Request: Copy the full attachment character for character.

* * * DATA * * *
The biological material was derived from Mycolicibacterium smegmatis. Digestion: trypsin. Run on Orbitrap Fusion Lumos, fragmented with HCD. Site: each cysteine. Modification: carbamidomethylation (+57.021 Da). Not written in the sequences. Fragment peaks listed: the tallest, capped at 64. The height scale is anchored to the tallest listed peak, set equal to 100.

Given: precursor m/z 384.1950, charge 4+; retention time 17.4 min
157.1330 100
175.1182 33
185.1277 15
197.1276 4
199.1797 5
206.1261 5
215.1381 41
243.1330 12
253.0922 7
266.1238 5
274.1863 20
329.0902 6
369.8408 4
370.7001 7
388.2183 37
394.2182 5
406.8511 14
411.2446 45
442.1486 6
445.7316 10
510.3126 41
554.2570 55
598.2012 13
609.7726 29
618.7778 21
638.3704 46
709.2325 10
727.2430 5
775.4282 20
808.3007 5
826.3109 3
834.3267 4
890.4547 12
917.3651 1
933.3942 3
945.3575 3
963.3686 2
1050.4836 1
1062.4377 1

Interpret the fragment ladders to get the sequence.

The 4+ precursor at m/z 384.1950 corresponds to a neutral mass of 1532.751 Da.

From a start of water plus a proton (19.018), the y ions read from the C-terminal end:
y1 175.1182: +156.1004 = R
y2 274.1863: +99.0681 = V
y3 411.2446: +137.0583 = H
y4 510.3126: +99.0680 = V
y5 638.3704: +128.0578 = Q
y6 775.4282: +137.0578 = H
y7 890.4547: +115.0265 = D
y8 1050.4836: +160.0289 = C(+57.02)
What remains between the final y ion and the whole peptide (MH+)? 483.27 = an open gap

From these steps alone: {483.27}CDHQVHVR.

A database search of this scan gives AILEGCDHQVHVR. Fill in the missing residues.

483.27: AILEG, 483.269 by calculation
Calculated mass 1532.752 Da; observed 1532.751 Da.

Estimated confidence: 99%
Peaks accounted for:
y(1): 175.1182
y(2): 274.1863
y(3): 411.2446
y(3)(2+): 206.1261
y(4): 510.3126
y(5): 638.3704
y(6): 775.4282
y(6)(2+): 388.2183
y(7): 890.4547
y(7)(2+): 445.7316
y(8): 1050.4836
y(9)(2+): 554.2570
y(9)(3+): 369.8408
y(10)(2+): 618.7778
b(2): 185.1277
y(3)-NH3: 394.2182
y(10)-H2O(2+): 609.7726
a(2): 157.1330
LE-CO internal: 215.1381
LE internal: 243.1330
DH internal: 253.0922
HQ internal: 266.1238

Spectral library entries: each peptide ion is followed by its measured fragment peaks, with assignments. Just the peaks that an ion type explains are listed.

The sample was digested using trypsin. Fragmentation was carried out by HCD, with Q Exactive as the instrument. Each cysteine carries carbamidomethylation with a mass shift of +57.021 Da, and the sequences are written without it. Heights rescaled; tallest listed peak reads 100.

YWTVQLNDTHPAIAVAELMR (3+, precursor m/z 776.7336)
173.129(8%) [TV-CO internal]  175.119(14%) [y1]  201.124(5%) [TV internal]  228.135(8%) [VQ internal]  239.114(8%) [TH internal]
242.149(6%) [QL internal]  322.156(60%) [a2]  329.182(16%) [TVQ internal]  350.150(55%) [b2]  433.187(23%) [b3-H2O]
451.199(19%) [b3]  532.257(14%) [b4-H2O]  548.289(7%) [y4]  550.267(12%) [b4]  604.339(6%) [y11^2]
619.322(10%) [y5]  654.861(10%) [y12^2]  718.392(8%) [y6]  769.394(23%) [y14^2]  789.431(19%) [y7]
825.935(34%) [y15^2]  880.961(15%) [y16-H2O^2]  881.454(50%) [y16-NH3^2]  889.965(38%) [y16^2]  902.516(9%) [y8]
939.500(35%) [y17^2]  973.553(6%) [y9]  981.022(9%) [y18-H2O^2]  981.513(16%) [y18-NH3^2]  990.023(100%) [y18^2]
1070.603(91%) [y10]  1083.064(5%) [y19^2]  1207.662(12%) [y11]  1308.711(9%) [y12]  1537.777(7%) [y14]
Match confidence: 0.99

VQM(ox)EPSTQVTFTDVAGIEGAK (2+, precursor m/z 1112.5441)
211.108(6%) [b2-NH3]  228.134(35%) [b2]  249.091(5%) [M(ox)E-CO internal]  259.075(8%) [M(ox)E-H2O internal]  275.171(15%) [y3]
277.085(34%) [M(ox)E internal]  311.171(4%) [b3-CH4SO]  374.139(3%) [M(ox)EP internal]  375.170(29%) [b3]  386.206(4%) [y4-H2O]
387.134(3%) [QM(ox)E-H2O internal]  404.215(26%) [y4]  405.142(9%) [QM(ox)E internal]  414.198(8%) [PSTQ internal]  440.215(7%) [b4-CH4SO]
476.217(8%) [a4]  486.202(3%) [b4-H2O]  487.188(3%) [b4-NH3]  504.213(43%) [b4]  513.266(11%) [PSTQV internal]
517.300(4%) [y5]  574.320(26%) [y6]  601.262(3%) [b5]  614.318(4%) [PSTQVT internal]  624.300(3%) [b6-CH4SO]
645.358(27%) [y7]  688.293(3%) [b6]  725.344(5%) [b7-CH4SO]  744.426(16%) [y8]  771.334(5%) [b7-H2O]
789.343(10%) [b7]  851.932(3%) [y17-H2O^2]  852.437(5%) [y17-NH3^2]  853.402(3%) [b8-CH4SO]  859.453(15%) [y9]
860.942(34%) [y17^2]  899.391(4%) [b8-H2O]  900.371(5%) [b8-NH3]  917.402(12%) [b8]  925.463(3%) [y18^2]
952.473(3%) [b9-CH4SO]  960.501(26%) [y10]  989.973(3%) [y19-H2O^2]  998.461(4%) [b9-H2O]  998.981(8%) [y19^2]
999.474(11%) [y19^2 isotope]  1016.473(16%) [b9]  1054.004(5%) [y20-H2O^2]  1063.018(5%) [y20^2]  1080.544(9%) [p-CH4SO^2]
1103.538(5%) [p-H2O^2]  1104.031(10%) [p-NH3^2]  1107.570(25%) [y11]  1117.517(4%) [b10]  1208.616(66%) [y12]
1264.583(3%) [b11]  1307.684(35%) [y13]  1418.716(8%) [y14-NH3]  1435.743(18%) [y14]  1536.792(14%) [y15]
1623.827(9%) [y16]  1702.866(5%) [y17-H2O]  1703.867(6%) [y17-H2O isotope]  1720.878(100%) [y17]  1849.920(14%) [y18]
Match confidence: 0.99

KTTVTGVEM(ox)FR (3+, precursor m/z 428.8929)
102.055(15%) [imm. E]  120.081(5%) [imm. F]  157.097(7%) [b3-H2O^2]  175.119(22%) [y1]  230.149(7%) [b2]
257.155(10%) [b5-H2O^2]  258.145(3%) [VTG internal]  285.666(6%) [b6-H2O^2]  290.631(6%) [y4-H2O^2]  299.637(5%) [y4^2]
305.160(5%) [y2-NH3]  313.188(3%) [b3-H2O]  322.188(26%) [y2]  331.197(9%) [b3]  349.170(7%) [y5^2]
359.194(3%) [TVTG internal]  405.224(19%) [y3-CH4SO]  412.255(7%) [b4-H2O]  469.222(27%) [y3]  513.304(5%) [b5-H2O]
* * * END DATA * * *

The biological material was derived from Mycolicibacterium smegmatis. Digestion: trypsin. Run on Orbitrap Fusion Lumos, fragmented with HCD. Site: each cysteine. Modification: carbamidomethylation (+57.021 Da). Not written in the sequences. Fragment peaks listed: the tallest, capped at 64. The height scale is anchored to the tallest listed peak, set equal to 100.

Given: precursor m/z 384.1950, charge 4+; retention time 17.4 min
157.1330 100
175.1182 33
185.1277 15
197.1276 4
199.1797 5
206.1261 5
215.1381 41
243.1330 12
253.0922 7
266.1238 5
274.1863 20
329.0902 6
369.8408 4
370.7001 7
388.2183 37
394.2182 5
406.8511 14
411.2446 45
442.1486 6
445.7316 10
510.3126 41
554.2570 55
598.2012 13
609.7726 29
618.7778 21
638.3704 46
709.2325 10
727.2430 5
775.4282 20
808.3007 5
826.3109 3
834.3267 4
890.4547 12
917.3651 1
933.3942 3
945.3575 3
963.3686 2
1050.4836 1
1062.4377 1

Interpret the fragment ladders to get the sequence.

The 4+ precursor at m/z 384.1950 corresponds to a neutral mass of 1532.751 Da.

From a start of water plus a proton (19.018), the y ions read from the C-terminal end:
y1 175.1182: +156.1004 = R
y2 274.1863: +99.0681 = V
y3 411.2446: +137.0583 = H
y4 510.3126: +99.0680 = V
y5 638.3704: +128.0578 = Q
y6 775.4282: +137.0578 = H
y7 890.4547: +115.0265 = D
y8 1050.4836: +160.0289 = C(+57.02)
What remains between the final y ion and the whole peptide (MH+)? 483.27 = an open gap

From these steps alone: {483.27}CDHQVHVR.

A database search of this scan gives AILEGCDHQVHVR. Fill in the missing residues.

483.27: AILEG, 483.269 by calculation
Calculated mass 1532.752 Da; observed 1532.751 Da.

Estimated confidence: 99%
Peaks accounted for:
y(1): 175.1182
y(2): 274.1863
y(3): 411.2446
y(3)(2+): 206.1261
y(4): 510.3126
y(5): 638.3704
y(6): 775.4282
y(6)(2+): 388.2183
y(7): 890.4547
y(7)(2+): 445.7316
y(8): 1050.4836
y(9)(2+): 554.2570
y(9)(3+): 369.8408
y(10)(2+): 618.7778
b(2): 185.1277
y(3)-NH3: 394.2182
y(10)-H2O(2+): 609.7726
a(2): 157.1330
LE-CO internal: 215.1381
LE internal: 243.1330
DH internal: 253.0922
HQ internal: 266.1238

Spectral library entries: each peptide ion is followed by its measured fragment peaks, with assignments. Just the peaks that an ion type explains are listed.

The sample was digested using trypsin. Fragmentation was carried out by HCD, with Q Exactive as the instrument. Each cysteine carries carbamidomethylation with a mass shift of +57.021 Da, and the sequences are written without it. Heights rescaled; tallest listed peak reads 100.

YWTVQLNDTHPAIAVAELMR (3+, precursor m/z 776.7336)
173.129(8%) [TV-CO internal]  175.119(14%) [y1]  201.124(5%) [TV internal]  228.135(8%) [VQ internal]  239.114(8%) [TH internal]
242.149(6%) [QL internal]  322.156(60%) [a2]  329.182(16%) [TVQ internal]  350.150(55%) [b2]  433.187(23%) [b3-H2O]
451.199(19%) [b3]  532.257(14%) [b4-H2O]  548.289(7%) [y4]  550.267(12%) [b4]  604.339(6%) [y11^2]
619.322(10%) [y5]  654.861(10%) [y12^2]  718.392(8%) [y6]  769.394(23%) [y14^2]  789.431(19%) [y7]
825.935(34%) [y15^2]  880.961(15%) [y16-H2O^2]  881.454(50%) [y16-NH3^2]  889.965(38%) [y16^2]  902.516(9%) [y8]
939.500(35%) [y17^2]  973.553(6%) [y9]  981.022(9%) [y18-H2O^2]  981.513(16%) [y18-NH3^2]  990.023(100%) [y18^2]
1070.603(91%) [y10]  1083.064(5%) [y19^2]  1207.662(12%) [y11]  1308.711(9%) [y12]  1537.777(7%) [y14]
Match confidence: 0.99

VQM(ox)EPSTQVTFTDVAGIEGAK (2+, precursor m/z 1112.5441)
211.108(6%) [b2-NH3]  228.134(35%) [b2]  249.091(5%) [M(ox)E-CO internal]  259.075(8%) [M(ox)E-H2O internal]  275.171(15%) [y3]
277.085(34%) [M(ox)E internal]  311.171(4%) [b3-CH4SO]  374.139(3%) [M(ox)EP internal]  375.170(29%) [b3]  386.206(4%) [y4-H2O]
387.134(3%) [QM(ox)E-H2O internal]  404.215(26%) [y4]  405.142(9%) [QM(ox)E internal]  414.198(8%) [PSTQ internal]  440.215(7%) [b4-CH4SO]
476.217(8%) [a4]  486.202(3%) [b4-H2O]  487.188(3%) [b4-NH3]  504.213(43%) [b4]  513.266(11%) [PSTQV internal]
517.300(4%) [y5]  574.320(26%) [y6]  601.262(3%) [b5]  614.318(4%) [PSTQVT internal]  624.300(3%) [b6-CH4SO]
645.358(27%) [y7]  688.293(3%) [b6]  725.344(5%) [b7-CH4SO]  744.426(16%) [y8]  771.334(5%) [b7-H2O]
789.343(10%) [b7]  851.932(3%) [y17-H2O^2]  852.437(5%) [y17-NH3^2]  853.402(3%) [b8-CH4SO]  859.453(15%) [y9]
860.942(34%) [y17^2]  899.391(4%) [b8-H2O]  900.371(5%) [b8-NH3]  917.402(12%) [b8]  925.463(3%) [y18^2]
952.473(3%) [b9-CH4SO]  960.501(26%) [y10]  989.973(3%) [y19-H2O^2]  998.461(4%) [b9-H2O]  998.981(8%) [y19^2]
999.474(11%) [y19^2 isotope]  1016.473(16%) [b9]  1054.004(5%) [y20-H2O^2]  1063.018(5%) [y20^2]  1080.544(9%) [p-CH4SO^2]
1103.538(5%) [p-H2O^2]  1104.031(10%) [p-NH3^2]  1107.570(25%) [y11]  1117.517(4%) [b10]  1208.616(66%) [y12]
1264.583(3%) [b11]  1307.684(35%) [y13]  1418.716(8%) [y14-NH3]  1435.743(18%) [y14]  1536.792(14%) [y15]
1623.827(9%) [y16]  1702.866(5%) [y17-H2O]  1703.867(6%) [y17-H2O isotope]  1720.878(100%) [y17]  1849.920(14%) [y18]
Match confidence: 0.99

KTTVTGVEM(ox)FR (3+, precursor m/z 428.8929)
102.055(15%) [imm. E]  120.081(5%) [imm. F]  157.097(7%) [b3-H2O^2]  175.119(22%) [y1]  230.149(7%) [b2]
257.155(10%) [b5-H2O^2]  258.145(3%) [VTG internal]  285.666(6%) [b6-H2O^2]  290.631(6%) [y4-H2O^2]  299.637(5%) [y4^2]
305.160(5%) [y2-NH3]  313.188(3%) [b3-H2O]  322.188(26%) [y2]  331.197(9%) [b3]  349.170(7%) [y5^2]
359.194(3%) [TVTG internal]  405.224(19%) [y3-CH4SO]  412.255(7%) [b4-H2O]  469.222(27%) [y3]  513.304(5%) [b5-H2O]